In recognition of its achievements in providing services to ease the community adjustment of people with serious mental illness, Fountain House was selected as one of two winners of the Gold Achievement Award for 1999. The award is presented annually by the American Psychiatric Association to outstanding programs for mentally ill and developmentally disabled persons. It includes a $5,000 prize made possible by a grant from Pfizer, Inc., U.S. Pharmaceuticals.
Fountain House was selected as the award winner in the category of small community-based programs. The winner of the award for large academically or institutionally sponsored programs is described in a separate article on page 1477. The awards were presented on October 29 during the opening session of the Institute on Psychiatric Services in New Orleans.
Fountain House's mission is to provide opportunities for men and women with mental illness to live, work, and learn together while contributing their talents through a community of mutual support. The aim of the clubhouse is to help people with mental illness to stay out of hospitals while achieving their social, financial, and vocational goals.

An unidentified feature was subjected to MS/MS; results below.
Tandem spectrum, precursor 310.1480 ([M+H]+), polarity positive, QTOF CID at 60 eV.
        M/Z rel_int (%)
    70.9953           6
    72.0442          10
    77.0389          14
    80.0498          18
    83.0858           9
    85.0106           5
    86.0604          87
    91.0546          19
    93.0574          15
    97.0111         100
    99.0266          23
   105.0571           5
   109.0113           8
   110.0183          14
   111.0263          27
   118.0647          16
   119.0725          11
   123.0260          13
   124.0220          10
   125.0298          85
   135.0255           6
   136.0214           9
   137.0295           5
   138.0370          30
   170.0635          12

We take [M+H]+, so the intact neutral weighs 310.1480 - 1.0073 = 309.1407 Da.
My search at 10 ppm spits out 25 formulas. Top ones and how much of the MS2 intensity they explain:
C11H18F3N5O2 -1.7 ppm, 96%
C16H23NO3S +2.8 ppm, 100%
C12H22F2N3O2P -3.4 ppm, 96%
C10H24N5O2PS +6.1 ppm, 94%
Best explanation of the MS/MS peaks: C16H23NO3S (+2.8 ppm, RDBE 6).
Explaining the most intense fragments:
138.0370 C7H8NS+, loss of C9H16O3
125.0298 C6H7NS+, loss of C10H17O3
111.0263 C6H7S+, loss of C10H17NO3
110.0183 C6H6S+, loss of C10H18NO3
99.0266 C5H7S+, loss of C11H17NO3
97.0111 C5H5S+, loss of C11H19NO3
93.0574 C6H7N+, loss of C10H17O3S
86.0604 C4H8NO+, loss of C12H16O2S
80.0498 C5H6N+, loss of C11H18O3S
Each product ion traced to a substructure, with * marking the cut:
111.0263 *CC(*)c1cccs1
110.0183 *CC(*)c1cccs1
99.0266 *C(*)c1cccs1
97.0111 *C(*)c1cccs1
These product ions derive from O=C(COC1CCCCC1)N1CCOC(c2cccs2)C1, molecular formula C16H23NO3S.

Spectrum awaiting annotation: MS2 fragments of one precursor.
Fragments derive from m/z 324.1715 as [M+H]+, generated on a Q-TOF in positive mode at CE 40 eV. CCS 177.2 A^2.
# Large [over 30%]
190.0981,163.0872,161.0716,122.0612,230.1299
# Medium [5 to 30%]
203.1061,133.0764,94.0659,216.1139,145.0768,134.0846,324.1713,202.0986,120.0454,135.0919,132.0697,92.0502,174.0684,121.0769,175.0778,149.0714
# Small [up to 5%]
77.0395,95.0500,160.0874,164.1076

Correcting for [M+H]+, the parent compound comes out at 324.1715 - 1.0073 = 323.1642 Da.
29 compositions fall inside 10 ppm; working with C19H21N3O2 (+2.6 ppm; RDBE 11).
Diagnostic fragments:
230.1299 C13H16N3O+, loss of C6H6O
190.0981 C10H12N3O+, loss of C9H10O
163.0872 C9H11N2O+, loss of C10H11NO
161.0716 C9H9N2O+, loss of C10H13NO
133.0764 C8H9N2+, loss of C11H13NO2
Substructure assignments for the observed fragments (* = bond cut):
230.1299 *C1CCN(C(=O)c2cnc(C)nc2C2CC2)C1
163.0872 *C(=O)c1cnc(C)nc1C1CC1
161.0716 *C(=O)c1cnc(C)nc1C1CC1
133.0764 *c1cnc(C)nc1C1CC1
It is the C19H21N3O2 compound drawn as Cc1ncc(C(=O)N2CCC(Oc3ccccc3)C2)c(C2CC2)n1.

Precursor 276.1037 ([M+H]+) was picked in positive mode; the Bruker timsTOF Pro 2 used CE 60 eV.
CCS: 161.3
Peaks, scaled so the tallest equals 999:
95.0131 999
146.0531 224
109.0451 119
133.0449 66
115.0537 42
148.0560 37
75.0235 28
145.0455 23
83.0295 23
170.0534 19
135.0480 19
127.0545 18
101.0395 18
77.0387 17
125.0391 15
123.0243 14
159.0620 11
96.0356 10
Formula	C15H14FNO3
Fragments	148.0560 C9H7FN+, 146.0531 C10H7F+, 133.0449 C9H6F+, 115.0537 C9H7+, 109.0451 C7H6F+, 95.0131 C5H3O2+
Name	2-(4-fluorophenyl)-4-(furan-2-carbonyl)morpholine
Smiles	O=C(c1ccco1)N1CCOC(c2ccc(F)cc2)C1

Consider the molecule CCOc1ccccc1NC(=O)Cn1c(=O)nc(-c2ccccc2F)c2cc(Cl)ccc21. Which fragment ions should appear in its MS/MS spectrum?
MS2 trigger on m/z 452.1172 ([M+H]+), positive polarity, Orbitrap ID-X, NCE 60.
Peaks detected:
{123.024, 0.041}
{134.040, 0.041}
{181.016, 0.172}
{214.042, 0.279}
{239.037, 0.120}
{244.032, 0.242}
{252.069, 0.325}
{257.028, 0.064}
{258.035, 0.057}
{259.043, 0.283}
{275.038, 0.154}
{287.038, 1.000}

The Fountain House vision encompasses the overarching goals of bettering the lives of people with major mental illness everywhere and ultimately of eliminating the stigma of mental illness so that people with mental illness can achieve their potential and be respected as coworkers, neighbors, and friends.
The clubhouse model was conceived as an intentional therapeutic community composed of people with a serious mental illness and generalist staff who work in the clubhouse. The basic premise of the model is that when necessary and cost-effective supports are provided to persons with severe mental illness, the cost of their medical and psychiatric care decreases and their quality of life increases.
Fountain House has been known for its innovative approach of separating club membership from the person's psychiatric diagnosis and its medical treatment. No medications are dispensed at the clubhouse, and no doctors are present. The clubhouse model seeks to provide for the societal, occupational, and interpersonal needs of the person and to form linkages with sources of care elsewhere to meet the person's medical and psychiatric needs. The people with mental illness who are part of the Fountain House community are clubhouse members, rather than patients, consumers, or clients.
Their membership in the clubhouse confers certain rights, including choice in the type of work activities or whether to work at all, choice in selection of a staff worker, access to all their personal records kept at the clubhouse, and a lifetime right of re-entry and community support services. Members also have definite responsibilities, including performing tasks that are essential to operation of the clubhouse. Work, both as a volunteer service within the clubhouse and as paid employment outside the clubhouse, is a major focus of every clubhouse program.